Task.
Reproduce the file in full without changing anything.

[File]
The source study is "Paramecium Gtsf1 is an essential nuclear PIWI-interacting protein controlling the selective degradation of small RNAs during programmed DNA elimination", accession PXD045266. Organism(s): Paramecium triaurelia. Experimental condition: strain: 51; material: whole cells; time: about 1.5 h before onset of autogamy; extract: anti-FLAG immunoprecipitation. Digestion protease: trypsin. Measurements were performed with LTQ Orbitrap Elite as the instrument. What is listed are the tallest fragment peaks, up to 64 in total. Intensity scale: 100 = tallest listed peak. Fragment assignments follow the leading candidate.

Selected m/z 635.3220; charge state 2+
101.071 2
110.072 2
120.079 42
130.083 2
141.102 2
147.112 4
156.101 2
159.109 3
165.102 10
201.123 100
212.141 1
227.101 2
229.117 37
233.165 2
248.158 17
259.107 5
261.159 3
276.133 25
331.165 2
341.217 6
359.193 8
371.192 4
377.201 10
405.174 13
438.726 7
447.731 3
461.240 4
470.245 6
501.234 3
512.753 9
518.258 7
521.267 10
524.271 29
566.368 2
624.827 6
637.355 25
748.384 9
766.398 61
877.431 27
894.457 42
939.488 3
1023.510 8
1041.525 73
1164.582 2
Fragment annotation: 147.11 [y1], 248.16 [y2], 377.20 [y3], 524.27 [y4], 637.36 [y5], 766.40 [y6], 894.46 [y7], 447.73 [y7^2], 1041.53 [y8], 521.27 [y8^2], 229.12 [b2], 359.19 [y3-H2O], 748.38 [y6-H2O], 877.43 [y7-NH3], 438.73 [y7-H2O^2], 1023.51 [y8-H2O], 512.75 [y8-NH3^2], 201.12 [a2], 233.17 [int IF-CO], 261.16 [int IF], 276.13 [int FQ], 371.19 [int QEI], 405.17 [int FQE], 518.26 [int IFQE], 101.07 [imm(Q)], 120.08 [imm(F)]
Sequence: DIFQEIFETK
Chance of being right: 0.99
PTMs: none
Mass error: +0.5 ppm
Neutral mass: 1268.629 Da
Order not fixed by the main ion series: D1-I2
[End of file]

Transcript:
The source study is "Paramecium Gtsf1 is an essential nuclear PIWI-interacting protein controlling the selective degradation of small RNAs during programmed DNA elimination", accession PXD045266. Organism(s): Paramecium triaurelia. Experimental condition: strain: 51; material: whole cells; time: about 1.5 h before onset of autogamy; extract: anti-FLAG immunoprecipitation. Digestion protease: trypsin. Measurements were performed with LTQ Orbitrap Elite as the instrument. What is listed are the tallest fragment peaks, up to 64 in total. Intensity scale: 100 = tallest listed peak. Fragment assignments follow the leading candidate.

Selected m/z 635.3220; charge state 2+
101.071 2
110.072 2
120.079 42
130.083 2
141.102 2
147.112 4
156.101 2
159.109 3
165.102 10
201.123 100
212.141 1
227.101 2
229.117 37
233.165 2
248.158 17
259.107 5
261.159 3
276.133 25
331.165 2
341.217 6
359.193 8
371.192 4
377.201 10
405.174 13
438.726 7
447.731 3
461.240 4
470.245 6
501.234 3
512.753 9
518.258 7
521.267 10
524.271 29
566.368 2
624.827 6
637.355 25
748.384 9
766.398 61
877.431 27
894.457 42
939.488 3
1023.510 8
1041.525 73
1164.582 2
Fragment annotation: 147.11 [y1], 248.16 [y2], 377.20 [y3], 524.27 [y4], 637.36 [y5], 766.40 [y6], 894.46 [y7], 447.73 [y7^2], 1041.53 [y8], 521.27 [y8^2], 229.12 [b2], 359.19 [y3-H2O], 748.38 [y6-H2O], 877.43 [y7-NH3], 438.73 [y7-H2O^2], 1023.51 [y8-H2O], 512.75 [y8-NH3^2], 201.12 [a2], 233.17 [int IF-CO], 261.16 [int IF], 276.13 [int FQ], 371.19 [int QEI], 405.17 [int FQE], 518.26 [int IFQE], 101.07 [imm(Q)], 120.08 [imm(F)]
Sequence: DIFQEIFETK
Chance of being right: 0.99
PTMs: none
Mass error: +0.5 ppm
Neutral mass: 1268.629 Da
Order not fixed by the main ion series: D1-I2